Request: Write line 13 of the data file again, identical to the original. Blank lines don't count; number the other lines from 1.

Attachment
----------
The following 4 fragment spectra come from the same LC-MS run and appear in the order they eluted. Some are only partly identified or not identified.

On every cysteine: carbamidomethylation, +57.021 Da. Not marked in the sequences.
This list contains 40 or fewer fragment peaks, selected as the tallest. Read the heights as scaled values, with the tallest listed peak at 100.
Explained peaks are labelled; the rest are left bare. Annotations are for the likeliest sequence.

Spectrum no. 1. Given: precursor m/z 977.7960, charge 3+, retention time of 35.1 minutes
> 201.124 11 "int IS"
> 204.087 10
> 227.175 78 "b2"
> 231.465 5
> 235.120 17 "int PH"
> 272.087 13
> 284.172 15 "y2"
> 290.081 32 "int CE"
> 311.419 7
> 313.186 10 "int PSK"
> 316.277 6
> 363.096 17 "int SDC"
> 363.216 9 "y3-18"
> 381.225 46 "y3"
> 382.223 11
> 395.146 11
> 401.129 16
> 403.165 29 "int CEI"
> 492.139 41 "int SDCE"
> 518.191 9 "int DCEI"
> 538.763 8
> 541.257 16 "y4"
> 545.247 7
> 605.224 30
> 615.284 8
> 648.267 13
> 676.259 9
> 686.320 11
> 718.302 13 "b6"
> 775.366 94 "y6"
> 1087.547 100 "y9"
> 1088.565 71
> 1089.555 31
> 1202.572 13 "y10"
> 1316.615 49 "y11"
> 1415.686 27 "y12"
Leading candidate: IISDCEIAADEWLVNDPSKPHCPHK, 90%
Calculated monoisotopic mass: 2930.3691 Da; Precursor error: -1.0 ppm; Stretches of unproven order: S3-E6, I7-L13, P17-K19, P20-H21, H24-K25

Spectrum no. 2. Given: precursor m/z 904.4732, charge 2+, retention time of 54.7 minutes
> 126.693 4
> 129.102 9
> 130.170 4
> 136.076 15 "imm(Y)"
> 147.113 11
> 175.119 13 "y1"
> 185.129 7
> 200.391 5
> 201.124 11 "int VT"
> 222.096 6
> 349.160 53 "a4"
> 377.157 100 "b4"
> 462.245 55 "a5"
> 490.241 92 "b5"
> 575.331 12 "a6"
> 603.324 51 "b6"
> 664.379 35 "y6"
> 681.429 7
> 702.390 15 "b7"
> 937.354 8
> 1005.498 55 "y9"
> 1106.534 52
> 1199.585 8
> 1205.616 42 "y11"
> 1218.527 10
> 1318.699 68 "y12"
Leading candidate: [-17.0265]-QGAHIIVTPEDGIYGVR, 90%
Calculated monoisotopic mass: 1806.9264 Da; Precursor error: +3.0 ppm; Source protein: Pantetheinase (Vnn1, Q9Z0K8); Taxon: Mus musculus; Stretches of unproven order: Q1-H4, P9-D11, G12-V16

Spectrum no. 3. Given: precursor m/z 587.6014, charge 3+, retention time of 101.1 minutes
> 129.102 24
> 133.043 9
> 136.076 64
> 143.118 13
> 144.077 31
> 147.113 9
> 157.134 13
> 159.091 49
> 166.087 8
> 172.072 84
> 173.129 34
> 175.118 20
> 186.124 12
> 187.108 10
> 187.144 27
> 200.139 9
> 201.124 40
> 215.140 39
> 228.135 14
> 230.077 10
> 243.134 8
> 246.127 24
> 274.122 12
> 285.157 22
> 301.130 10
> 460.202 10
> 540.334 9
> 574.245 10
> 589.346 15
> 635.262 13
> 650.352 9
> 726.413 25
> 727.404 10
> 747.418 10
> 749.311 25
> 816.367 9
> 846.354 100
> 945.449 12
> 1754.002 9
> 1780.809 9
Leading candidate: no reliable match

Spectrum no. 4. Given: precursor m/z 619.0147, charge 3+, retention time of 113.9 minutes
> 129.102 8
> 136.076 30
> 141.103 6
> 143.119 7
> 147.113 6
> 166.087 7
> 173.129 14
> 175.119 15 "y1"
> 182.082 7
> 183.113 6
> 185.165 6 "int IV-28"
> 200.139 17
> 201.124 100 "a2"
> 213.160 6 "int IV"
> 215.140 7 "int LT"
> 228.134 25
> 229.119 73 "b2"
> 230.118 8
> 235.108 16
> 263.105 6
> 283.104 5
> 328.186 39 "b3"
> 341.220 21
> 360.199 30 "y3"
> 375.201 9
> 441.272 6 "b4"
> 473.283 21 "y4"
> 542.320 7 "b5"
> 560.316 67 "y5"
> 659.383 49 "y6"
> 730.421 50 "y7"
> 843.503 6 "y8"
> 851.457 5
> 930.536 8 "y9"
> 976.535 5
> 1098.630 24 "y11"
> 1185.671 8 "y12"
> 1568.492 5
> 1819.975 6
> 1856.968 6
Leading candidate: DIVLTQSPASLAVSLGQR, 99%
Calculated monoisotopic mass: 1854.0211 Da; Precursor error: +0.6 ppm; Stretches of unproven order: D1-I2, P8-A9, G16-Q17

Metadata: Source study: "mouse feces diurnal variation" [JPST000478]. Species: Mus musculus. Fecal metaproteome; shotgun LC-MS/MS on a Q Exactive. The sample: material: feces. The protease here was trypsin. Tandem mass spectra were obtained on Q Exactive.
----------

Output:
> 290.081 32 "int CE"